Sport Minister Says Hockey Canada Lacks Transparency, Needs New Leadership

Sports Minister Pascal Saint-Onge has again called for a change in Hockey Canada’s leadership following new allegations against the troubled sports organization.

The Globe and Mail reported Monday that Hockey Canada is transferring player registration fees “including but not limited to sexual harassment” to a second fund, according to documents obtained by the newspaper.

In July, it was revealed that another fund, known as the National Equity Fund, was being used to settle sexual harassment claims.

“I think it shows a complete lack of transparency,” St Ong told reporters on Parliament Hill on Monday.

“And another thing that this shows is that sexual harassment in Hockey Canada is treated as an insurance problem rather than a systemic problem that needs to be addressed at the root of the problem.”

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In July, it was revealed that Hockey Canada paid $7.6 million in nine settlements related to sexual harassment and assault dating back to 1989.

Monday’s news also suggests that people at the top of the organization may have to resign, St. Ong said.

“What needs to be done with Hockey Canada from now on needs to be done with the new leadership,” he said. “I don’t see how they can rebuild trust with the same people who have done little in recent decades.”

In May, TSN reported that Hockey Canada had awarded undisclosed compensation to a woman who claimed to have been sexually assaulted by eight players, including members of Canada’s 2018 junior world team.

The plaintiff demanded compensation of 3.55 million dollars. None of the accusations were proven in court.

Canadians and the government have “lost confidence” in Hockey Canada’s leadership. Trudeau – August 31, 2022
St. Onge ordered a forensic investigation by Hockey Canada to ensure no public funds were used as part of the settlement.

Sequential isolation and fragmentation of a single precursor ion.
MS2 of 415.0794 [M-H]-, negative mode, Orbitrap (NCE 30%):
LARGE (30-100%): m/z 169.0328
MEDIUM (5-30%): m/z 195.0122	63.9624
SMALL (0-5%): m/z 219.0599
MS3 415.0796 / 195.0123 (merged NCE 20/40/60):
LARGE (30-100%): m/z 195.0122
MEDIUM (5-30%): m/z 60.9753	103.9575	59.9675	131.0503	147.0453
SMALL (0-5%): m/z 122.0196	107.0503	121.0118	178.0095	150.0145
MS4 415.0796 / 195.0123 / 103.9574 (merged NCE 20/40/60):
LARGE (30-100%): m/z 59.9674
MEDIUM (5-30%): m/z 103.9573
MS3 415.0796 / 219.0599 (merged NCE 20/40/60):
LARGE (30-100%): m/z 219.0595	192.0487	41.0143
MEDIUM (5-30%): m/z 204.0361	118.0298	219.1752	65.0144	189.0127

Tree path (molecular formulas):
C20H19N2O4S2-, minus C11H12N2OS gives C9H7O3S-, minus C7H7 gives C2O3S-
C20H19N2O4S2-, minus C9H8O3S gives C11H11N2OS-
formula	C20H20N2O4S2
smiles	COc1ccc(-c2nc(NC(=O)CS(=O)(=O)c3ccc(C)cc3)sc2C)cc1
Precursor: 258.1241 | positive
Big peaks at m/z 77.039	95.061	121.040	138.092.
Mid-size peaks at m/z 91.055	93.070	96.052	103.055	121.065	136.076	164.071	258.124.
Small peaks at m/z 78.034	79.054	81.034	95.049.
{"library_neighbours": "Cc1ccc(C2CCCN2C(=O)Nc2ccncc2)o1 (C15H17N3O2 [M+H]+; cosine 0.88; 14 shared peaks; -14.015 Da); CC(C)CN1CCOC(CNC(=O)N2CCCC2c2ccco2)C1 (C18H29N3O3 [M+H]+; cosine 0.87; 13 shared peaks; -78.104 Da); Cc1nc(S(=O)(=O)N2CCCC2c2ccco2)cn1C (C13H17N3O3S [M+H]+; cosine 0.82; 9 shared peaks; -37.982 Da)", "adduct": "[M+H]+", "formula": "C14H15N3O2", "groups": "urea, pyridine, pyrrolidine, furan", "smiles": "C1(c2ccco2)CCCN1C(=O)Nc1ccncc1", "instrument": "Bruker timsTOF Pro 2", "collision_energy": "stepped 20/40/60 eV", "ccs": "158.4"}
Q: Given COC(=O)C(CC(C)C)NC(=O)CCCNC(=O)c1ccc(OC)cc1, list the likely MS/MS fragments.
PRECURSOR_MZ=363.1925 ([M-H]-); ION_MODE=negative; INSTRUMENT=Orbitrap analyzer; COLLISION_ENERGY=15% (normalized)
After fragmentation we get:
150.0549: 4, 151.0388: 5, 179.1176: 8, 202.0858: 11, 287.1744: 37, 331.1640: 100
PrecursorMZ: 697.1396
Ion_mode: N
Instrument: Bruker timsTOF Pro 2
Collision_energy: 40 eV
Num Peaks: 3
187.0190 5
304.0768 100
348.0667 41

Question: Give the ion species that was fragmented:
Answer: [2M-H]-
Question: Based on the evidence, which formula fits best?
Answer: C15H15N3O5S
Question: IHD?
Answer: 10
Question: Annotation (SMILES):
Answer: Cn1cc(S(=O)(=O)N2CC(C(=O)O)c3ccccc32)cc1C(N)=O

An investigation into alleged sexual harassment involving members of the 2003 youth team is also underway.

St. Onge and Prime Minister Justin Trudeau are among those calling for the resignation of Hockey Canada executives.

Michael Brind Amour, Chairman of the Board of Directors, is the only CEO to have retired so far. He resigned on August 6, at the end of November, a few months before the end of his term. Temporarily replaces Andrea Skinner.

Both Brindamoor and Skinner will appear before a federal government panel on Tuesday to investigate how the sports organization handled sexual harassment allegations.

Hockey parents and the general Canadian public will seek clarity when it comes to leaders, says NDP MP Peter Julian, a member of the Canadian Heritage Standing Committee.

“Hockey Canada lost a lot of credibility over the summer and it remains to be seen if the chairman of their board of directors will answer questions fully, comprehensively and transparently tomorrow,” he said.

“But I think this is the only option for Hockey Canada to be open and transparent with Canadians. And in recent months they have failed miserably.”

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Julian believes the federal government could do more to bring about change in hockey’s national governing body. He said he is demanding that St. Onge review Hockey Canada and its finances.

“We’ve been saying for a while that the federal government needs to take responsibility for national sports organizations,” he said. “They had a very wrong approach and it was time to change.”

The federal government is using a number of tools to bring about changes to the sports organization and will consider different ways of working, St Ong said on Monday.

“Hockey Canada belongs to its members first,” he said. “It’s also the parents who submit the entry fee who have the right to change the organization from within, it’s the members of Hockey Canada who have to apply for those changes as well.”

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